By Nicola Wright
With demand for cloud professionals far outstripping supply and businesses battling to land developers, administrators, and architects with proven cloud skills, finding the right candidate to help you realize your cloud ambitions is tough.
As the cloud arms race heats up, many organizations are raring to get the ball rolling on their digital transformation—but a quarter of hiring managers report that it can take upwards of three months to find the right cloud candidate.
The pressure to deliver bodies who can help companies utilize cloud tech is high and this combination of a small talent pool and haste to get people in seats can lead to businesses making the wrong hire in a tight spot. The cost of a poor hire can be astronomical, but in an ecosystem as talent-strapped as cloud computing, the consequences can be even direr.
Here are just a few of the ways that the wrong cloud hire can have an impact across your whole organization.
Hiring costs money; from advertising a role, paying for technical tests, recruiter fees, onboarding costs, it all adds up. And then, of course, is the salary itself. Cloud professionals are highly sought-after and come with a price tag that reflects their singularity.
Behind IT decision-makers and managers, cloud professionals earn the most substantial salaries in IT, pulling in around $115,889 a year on average, almost 30% higher than average in the sector. It’s estimated that the cost of a bad hire can be up to 30% of the employee’s first-year earnings.
Factor in the cost of the kind of perks and benefits organizations are laying out to help attract the best talent, and that’s no small sum. But if you fork out for an employee who ends up underperforming, you’re not getting what you’re paying for.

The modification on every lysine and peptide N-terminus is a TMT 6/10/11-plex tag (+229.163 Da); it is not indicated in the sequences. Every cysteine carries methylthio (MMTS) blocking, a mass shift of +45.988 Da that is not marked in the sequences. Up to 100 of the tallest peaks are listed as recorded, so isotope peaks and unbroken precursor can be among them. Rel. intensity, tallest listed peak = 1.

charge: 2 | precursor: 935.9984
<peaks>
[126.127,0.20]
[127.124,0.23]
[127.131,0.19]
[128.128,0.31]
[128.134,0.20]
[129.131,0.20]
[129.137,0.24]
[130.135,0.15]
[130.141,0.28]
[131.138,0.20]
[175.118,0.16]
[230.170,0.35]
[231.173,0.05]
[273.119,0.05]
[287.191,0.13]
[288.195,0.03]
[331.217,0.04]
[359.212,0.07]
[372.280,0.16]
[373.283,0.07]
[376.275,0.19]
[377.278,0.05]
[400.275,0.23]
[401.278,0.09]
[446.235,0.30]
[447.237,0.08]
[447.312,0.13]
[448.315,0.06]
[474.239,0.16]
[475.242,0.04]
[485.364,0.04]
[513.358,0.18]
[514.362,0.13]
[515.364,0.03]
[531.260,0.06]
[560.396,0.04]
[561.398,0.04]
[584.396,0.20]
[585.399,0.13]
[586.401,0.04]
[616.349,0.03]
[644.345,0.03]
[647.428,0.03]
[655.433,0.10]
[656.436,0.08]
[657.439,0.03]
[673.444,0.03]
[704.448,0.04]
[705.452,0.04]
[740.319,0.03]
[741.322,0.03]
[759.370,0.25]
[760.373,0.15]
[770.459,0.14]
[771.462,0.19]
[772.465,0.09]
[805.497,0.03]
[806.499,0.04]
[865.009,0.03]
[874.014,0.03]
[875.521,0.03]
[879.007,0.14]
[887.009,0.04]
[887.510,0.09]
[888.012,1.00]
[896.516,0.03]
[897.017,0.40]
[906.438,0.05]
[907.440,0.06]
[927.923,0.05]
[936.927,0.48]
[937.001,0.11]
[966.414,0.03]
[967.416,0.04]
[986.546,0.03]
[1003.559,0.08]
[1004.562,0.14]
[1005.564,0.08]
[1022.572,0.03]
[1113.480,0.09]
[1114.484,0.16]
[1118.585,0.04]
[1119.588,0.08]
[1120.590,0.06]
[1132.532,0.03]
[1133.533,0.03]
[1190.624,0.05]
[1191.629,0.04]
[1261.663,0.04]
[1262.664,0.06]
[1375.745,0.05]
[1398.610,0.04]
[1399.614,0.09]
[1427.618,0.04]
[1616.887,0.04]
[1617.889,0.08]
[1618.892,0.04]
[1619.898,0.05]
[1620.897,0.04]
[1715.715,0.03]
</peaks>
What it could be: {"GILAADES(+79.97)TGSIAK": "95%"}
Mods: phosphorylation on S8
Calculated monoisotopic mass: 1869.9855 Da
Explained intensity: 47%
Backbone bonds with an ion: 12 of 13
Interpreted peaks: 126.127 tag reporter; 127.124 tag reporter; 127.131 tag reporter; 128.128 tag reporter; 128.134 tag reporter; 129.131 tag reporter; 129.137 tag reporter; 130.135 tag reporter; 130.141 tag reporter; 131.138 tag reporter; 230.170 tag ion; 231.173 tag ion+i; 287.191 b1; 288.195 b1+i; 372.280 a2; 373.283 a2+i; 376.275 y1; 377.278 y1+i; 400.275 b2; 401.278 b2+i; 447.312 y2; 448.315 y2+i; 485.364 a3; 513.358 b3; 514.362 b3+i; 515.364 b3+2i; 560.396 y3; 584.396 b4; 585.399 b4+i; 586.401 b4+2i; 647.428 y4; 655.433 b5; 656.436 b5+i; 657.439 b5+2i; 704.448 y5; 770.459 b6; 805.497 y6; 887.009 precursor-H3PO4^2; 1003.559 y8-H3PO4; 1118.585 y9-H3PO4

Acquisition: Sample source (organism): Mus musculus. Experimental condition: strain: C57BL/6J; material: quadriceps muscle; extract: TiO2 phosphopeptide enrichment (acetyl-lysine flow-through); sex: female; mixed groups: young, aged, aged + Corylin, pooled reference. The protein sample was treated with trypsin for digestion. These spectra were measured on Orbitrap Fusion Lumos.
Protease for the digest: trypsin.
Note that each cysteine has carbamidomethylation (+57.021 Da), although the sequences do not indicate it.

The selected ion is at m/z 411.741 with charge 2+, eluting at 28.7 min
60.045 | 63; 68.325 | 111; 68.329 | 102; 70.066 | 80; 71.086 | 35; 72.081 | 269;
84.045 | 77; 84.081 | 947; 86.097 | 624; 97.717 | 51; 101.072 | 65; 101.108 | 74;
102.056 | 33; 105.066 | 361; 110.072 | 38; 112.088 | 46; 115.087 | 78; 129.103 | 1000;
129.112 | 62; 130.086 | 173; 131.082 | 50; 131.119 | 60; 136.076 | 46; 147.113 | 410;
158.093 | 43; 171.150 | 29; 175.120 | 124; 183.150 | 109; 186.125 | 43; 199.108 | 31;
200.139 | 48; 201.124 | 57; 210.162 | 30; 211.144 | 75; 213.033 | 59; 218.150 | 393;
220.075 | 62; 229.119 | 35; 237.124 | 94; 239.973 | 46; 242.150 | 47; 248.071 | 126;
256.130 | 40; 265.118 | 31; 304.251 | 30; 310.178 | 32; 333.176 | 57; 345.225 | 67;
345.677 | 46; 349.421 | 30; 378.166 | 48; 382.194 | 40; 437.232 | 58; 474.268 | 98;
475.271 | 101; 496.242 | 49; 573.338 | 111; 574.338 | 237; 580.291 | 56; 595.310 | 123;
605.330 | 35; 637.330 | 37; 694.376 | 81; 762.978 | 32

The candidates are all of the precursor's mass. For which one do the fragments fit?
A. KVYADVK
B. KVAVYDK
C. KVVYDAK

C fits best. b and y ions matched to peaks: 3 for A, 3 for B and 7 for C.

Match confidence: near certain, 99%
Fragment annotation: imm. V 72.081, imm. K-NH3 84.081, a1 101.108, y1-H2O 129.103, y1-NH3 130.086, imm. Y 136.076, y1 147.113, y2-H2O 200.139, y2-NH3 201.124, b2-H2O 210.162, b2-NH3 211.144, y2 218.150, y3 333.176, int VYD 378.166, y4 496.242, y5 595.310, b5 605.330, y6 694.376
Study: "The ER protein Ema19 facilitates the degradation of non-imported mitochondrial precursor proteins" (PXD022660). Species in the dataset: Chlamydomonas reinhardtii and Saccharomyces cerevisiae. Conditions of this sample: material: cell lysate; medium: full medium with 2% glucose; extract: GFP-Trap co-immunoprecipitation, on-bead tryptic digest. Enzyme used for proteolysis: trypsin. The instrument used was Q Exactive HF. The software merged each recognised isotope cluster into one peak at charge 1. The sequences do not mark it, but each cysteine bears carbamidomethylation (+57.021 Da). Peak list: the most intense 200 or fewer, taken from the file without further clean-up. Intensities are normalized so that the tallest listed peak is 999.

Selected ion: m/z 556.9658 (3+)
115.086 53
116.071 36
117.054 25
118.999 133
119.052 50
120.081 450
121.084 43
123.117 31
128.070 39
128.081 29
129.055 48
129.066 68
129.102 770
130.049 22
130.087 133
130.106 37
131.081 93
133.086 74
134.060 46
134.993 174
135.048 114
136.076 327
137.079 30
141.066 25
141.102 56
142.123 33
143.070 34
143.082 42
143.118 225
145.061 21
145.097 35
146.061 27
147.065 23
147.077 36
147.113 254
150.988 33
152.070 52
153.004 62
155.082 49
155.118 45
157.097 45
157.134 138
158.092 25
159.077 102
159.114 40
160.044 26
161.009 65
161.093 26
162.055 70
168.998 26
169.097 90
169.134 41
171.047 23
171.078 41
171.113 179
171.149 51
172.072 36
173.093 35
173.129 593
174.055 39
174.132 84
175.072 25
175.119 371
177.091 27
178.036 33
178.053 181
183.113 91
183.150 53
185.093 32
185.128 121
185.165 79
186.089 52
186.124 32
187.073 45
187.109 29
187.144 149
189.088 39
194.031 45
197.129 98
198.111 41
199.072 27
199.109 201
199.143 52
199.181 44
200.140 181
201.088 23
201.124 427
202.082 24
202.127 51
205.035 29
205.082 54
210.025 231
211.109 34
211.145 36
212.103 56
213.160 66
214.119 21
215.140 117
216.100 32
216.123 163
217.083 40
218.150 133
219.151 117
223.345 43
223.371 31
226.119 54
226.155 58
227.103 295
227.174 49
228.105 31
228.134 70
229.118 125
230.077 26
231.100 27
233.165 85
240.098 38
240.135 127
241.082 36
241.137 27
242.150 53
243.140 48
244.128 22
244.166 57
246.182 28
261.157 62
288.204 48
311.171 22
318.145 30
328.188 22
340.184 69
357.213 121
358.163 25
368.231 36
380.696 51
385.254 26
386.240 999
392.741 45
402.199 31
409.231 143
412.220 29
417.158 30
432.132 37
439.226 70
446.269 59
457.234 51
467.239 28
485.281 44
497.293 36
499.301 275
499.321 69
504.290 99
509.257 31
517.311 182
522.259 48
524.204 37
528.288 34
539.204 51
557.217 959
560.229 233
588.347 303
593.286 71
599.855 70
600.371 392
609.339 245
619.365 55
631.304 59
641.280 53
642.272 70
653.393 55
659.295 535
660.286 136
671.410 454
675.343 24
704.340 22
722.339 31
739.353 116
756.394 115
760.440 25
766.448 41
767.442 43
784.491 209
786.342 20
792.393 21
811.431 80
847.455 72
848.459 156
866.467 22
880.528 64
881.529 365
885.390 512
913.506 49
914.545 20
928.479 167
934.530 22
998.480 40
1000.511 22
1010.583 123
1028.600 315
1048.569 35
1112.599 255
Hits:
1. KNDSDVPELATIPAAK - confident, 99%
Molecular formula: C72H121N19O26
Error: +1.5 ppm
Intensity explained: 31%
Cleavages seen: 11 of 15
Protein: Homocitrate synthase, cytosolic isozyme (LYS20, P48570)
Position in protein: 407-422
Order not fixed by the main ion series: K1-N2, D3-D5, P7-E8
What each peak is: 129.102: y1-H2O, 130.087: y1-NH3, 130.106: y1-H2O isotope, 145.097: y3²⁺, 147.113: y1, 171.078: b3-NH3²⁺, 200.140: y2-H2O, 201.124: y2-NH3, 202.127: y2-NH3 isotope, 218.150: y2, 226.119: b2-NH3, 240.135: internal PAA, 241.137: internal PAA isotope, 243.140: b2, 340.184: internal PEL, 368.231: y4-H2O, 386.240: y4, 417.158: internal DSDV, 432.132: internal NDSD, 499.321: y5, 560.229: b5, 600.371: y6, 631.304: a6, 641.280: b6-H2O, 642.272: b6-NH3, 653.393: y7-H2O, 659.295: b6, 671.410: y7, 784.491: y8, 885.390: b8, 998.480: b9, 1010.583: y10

Writing job specs, sourcing candidates, reading resumes, arranging interviews all eat up big chunks of decision-makers’ time even on the most straightforward hire. With tech hires, the process can take even longer; sizing up a candidate’s product skills, verifying certifications, issuing technical tests all take up that extra bit of time. That’s time wasted—time you’ll have to gamble all over again—if your hire turns out to be a bust.
Any new hire, whether they’re a superstar developer or a budding new cloud admin, takes time to find their feet. Productivity, both of your new team member and those who’re tasked with helping them get started, will always take a hit during the onboarding period.
And if a new employee isn’t pulling their weight or producing subpar work, it’s left to other employees to pick up the slack, derailing workflows and projects in the process.
And what’s the instinctive consequence of a poor hire draining productivity? Plummeting morale.
A discordant fit who isn’t doing their job properly or doesn’t gel with the rest of the team can have a dreadful ripple effect throughout their department. Resentment can build in employees who’re left to pick up the pieces as employees suffer the emotional impact that a poor hire can have.
A bad hire can rock the balance of the team and undermine their functionality—at best, the wider team will be less productive and objectives will suffer, and at worst, good people will be driven away into the arms of your competition, taking their experience and skills with them.
Competent cloud professionals will have their pick of employers, and for many, a good fit is about more than who writes the biggest check. If your business is seen to have a high turnover of cloud hires, those in the market for a new role might wonder why. Go back to the well too many times and you’ll get yourself a reputation that could deter the talent you need.
A poor cloud hire can leave a trail of destruction in their wake that will be causing problems long after they’re gone. Badly constructed architecture, shoddy code, inadequately built security processes can all have devastating effects long into the future, impacting productivity and your ability to deliver, all the while racking up costs as you try and patch up the damage.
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